Hepatoerythropoietic Porphyria Caused by a Novel Homoallelic Mutation in Uroporphyrinogen Decarboxylase Gene in Egyptian Patients.Folia Biol (Praha). 2015; 61(6):219-26.FB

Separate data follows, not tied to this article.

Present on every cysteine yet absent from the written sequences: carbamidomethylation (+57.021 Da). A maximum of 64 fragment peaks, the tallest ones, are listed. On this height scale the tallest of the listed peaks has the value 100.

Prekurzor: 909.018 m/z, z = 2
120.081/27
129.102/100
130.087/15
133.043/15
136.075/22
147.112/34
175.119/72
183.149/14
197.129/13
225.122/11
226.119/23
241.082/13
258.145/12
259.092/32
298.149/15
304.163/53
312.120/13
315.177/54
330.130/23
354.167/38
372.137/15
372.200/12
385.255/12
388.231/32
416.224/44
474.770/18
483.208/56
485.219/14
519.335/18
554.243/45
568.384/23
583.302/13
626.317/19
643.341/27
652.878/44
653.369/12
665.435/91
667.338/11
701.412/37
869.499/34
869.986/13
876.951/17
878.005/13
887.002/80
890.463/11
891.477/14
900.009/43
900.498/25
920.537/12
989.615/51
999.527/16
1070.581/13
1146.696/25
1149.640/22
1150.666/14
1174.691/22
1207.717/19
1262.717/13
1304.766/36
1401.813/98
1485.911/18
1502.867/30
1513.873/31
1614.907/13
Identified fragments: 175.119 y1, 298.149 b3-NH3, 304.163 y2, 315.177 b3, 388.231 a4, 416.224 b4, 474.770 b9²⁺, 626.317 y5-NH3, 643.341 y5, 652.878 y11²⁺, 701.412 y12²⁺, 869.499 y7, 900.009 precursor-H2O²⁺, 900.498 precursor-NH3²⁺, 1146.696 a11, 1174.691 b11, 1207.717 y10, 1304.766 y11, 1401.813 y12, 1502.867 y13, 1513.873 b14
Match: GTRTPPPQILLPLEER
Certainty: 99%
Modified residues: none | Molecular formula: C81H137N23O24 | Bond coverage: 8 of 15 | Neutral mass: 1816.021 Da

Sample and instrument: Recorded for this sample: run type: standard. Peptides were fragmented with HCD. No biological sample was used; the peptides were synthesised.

Porphyrias are metabolic disorders resulting from mutations in haem biosynthetic pathway genes. Hepatoerythropoietic porphyria (HEP) is a rare type of porphyria caused by the deficiency of the fifth enzyme (uroporphyrinogen decarboxylase, UROD) in this pathway. The defect in the enzymatic activity is due to biallelic mutations in the UROD gene. Currently, 109 UROD mutations are known. The human disease has an early onset, manifesting in infancy or early childhood with red urine, skin photosensitivity in sun-exposed areas, and hypertrichosis. Similar defects and links to photosensitivity and hepatopathy exist in several animal models, including zebrafish and mice. In the present study, we report a new mutation in the UROD gene in Egyptian patients with HEP. We show that the homozygous c.T163A missense mutation leads to a substitution of a conserved phenylalanine (amino acid 55) for isoleucine in the enzyme active site, causing a dramatic decrease in the enzyme activity (19 % of activity of wild-type enzyme). Inspection of the UROD crystal structure shows that Phe-55 contacts the substrate and is located in the loop that connects helices 2 and 3. Phe-55 is strictly conserved in both prokaryotic and eukaryotic UROD. The F55I substitution likely interferes with the enzyme-substrate interaction.